6. FDA (2005) Quantitative risk assessment on the public health impact of pathogenic Vibrio parahaemolyticus in raw oysters. http://www.fda.gov/downloads/Food/ScienceResearch/ResearchAreas/RiskAssessmentSafetyAssessment/UCM196915.pdf
    7. Lee, J.K. , Jung, D.W. , Eom, S.Y. , Oh, S.W. , Kim, Y.J. , Kwak, H.S. , Kim, Y.H. : Occurrence of Vibrio parahaemolyticus in oysters from Korean retail outlets . Food Control, 19, 990-994 (2008).
    8. LeeM.A. , LeeJ.K. , ChaS.M. Analysis on the consumer’s attitude and purchase behavior of oysters . Korean J. Cookery Sci.24, 919-930 (2008).
    9. Lamerding, A.M. Fazil, A. Hazard identification and exposure assessment for microbial food safety risk assessment . Int. J. Food Microbiol.58,147-157 (2000).
    10. Toyofuku, H. Harmonization of international risk assessment protocol . Mar. Pollut. Bull.53, 579-590 (2006).
    11. LeeH. Microbiological population of Vibrio parahaemolyticus in oysters of wholesale seafood markets . J. Food Hyg. Safety21, 238-243 (2006).
    12. YuH , OhE.G. , ShinS.B. , ParkY.S. , LeeH.J. , KimJ.H. , SongK.C. Distribution and antimicrobial resistance of Vibrio parahaemolyticus isolated from Korean shellfish . Korean J. Fish. Aquat. Sci.47, 508-515 (2014).
    13. KimS. , AnS. , ParkB. , OhE.G. , SongK.C. , KimJ.W. , YuH. Virulence factors and antimicrobial susceptibility of Vibrio parahaemolyticus isolated from the oyster Crassostrea gigas . Korean J. Fish. Aquat. Sci.49, 116-123 (2016).
    14. Bacteriological Analytical Manual http://www.fda.gov/Food/FoodScienceResearch/LaboratoryMethods/ucm070830.htm. Accessed Dec. 1, 2016.
    15. ChungY.T. , SoB.T. , KimY.K. , O Y.H., Ham H.J., Cha Y.S. et al. Detection and pathogenicity of hemolysin gene in Vibrio parahaemolyticus . The Report of Seoul Metropolitan Government Research Institute of Public Health and Environment38, 56-61 (2002).
    16. YoonK.S. , MinK.J. , JungY.J. , KwonK.Y. , LeeJ.K. , OhS.W. A model of the effect of temperature on the growth of pathogenic and nonpathogenic Vibrio parahaemolyticus isolated from oysters in Korea . Food Microbiol.25, 635-641 (2008).
    17. KMA (Korea Meteorological Administration) (2005) http://www.kma.go.kr/weather/observation/past_cal.jsp?stn=108&yy =2005&mm=4&obs=1&x=24&y=6. Accessed Jul. 26, 2016.
    18. YoonK.S. Risk Assessment of pathogenic Escherichia coli and development of pathogen modelling program. Korea MFDS reports. (2012).
    19. KCDC (Korea Center for Disease Control and Prevention) The Third Korea national health and Nutrition Examination Survey (KNHANES III) (2005).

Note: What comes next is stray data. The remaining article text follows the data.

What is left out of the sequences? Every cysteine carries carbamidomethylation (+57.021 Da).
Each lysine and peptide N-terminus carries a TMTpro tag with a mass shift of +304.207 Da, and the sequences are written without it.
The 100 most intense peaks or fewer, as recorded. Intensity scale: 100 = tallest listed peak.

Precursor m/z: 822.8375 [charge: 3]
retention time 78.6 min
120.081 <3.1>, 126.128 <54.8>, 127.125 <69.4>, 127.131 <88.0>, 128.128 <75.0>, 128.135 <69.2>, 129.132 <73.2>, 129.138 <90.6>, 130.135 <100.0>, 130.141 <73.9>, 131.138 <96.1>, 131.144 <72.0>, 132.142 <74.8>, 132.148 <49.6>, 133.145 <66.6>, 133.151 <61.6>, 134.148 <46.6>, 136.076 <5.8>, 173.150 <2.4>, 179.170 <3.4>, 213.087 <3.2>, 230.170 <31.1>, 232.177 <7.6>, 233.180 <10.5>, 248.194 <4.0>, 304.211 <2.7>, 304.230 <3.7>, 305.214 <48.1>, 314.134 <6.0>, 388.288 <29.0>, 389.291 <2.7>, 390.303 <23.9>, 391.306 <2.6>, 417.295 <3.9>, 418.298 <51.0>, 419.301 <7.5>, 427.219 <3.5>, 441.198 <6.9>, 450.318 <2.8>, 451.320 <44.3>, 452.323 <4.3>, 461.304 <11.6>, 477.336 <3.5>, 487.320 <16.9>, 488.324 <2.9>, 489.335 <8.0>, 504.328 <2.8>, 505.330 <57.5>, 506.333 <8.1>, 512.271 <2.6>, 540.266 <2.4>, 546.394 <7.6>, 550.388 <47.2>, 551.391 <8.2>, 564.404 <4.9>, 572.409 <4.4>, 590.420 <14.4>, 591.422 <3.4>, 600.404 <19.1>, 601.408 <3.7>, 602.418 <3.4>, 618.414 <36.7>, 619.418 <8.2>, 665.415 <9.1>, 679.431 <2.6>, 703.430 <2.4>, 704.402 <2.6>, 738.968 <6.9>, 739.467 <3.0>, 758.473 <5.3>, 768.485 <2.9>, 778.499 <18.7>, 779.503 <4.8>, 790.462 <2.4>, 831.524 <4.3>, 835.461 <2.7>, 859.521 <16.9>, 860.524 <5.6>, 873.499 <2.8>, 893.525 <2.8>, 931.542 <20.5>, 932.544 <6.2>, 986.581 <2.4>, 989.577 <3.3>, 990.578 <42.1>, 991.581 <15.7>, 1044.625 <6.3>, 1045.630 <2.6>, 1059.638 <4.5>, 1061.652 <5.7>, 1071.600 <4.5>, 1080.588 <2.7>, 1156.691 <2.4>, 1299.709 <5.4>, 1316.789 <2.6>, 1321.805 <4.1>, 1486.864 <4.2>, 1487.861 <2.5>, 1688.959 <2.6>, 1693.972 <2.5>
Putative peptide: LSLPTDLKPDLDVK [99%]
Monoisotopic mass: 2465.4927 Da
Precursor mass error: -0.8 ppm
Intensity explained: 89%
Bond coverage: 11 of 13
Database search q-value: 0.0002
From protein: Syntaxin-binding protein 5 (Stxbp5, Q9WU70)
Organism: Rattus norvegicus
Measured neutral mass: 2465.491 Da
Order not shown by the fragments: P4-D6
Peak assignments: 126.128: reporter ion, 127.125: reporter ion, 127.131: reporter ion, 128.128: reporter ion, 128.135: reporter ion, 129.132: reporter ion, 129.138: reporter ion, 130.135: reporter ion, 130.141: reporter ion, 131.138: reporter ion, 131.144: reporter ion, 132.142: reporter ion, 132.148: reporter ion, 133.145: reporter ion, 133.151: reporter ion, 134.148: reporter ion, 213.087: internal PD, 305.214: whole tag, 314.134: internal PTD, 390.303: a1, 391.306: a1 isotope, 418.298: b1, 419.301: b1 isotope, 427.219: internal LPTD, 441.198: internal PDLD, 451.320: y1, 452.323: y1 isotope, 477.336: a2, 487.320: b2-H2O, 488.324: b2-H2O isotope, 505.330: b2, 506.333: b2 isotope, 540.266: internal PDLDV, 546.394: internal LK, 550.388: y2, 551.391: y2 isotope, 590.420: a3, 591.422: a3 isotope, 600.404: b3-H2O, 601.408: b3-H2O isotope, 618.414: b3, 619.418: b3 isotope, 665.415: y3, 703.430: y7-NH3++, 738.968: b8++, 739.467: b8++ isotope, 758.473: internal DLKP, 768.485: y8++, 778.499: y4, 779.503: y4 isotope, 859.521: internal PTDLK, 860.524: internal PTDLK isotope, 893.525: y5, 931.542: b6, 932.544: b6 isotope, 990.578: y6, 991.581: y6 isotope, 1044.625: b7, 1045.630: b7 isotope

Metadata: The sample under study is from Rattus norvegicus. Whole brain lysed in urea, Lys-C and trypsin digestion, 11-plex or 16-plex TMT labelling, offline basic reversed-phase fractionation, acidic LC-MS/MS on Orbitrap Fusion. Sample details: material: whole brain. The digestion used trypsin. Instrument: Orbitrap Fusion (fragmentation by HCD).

20. RDA (Rural Development Administration) (2010) http://koreanfood.rda.go.kr/inctfd/total_srch_more1.aspx. Accessed Feb. 16, 2010.
    21. FAO/WHO. Risk assessment of Vibrio parahaemolyticus in seafood . Microbiological Risk Assessment Series16, 1-200 (2011).
    22. ParkM.S. , ChoJ.I. , LeeS.H. , BahkG.J. A study on doseresponse models for foodborne disease pathogens . J. Food Hyg. Safety29, 299-304 (2014).
    23. FAO/WHO. Hazard identification, exposure assessment and hazard characterization of Campylobacter spp. in broiler chickens and Vibrio spp. in seafood. Geneva, Switzerland, July 23-27, (2001).
    24. Sobrinho, Pde S , Destro, M.T., Franco, B.D., Landgraf, M. A quantitative risk assessment model for Vibrio parahaemolyticus in raw oysters in Sao Paulo State, Brazil . Int. J. Food Microbiol.180, 69-77 (2014).
    25. GonzálezEscalona, N., Blackstone, G.M., DePaola, A. Characterization of a Vibio alginolyticus strain, isolated from Alaskan oysters, carrying a hemolysin gene similar to the thermostable direct hemolysin-related hemolysin gene (trh) of Vibrio parahaemolyticus . Appl. Environmental Microbiol.72, 7925-7929 (2006).
    26. Gooch, J.A. , DePaola, A. , Bowers, J. , Marshall, D.I. Growth and survival of Vibrio parahaemolyticus in postharvest American oysters . J. Food Protect.65, 970-974 (2002).
    27. NZFSA. Risk profile: Vibrio parahaemolyticus in seafood. http://www.foodsafety.govt.nz/elibrary/industry/Risk_Profile_Vibrio-Science_Research.pdf (2003).
    28. Yamamoto, A. , Iwahori, J. , Vuddhakul, V. , Charernjiratragul, W. , Vose, D. , Osaka, K. , Shigematsu, M. , Toyofuku, H. , Yamamoto, S. , Nishibuchi, M. , Kasuga, F. Quantitative modeling for risk assessment of Vibrio parahaemolyticus in bloody clams in southern Thailand . Int. J. Food Microbiol.124, 70-78 (2008).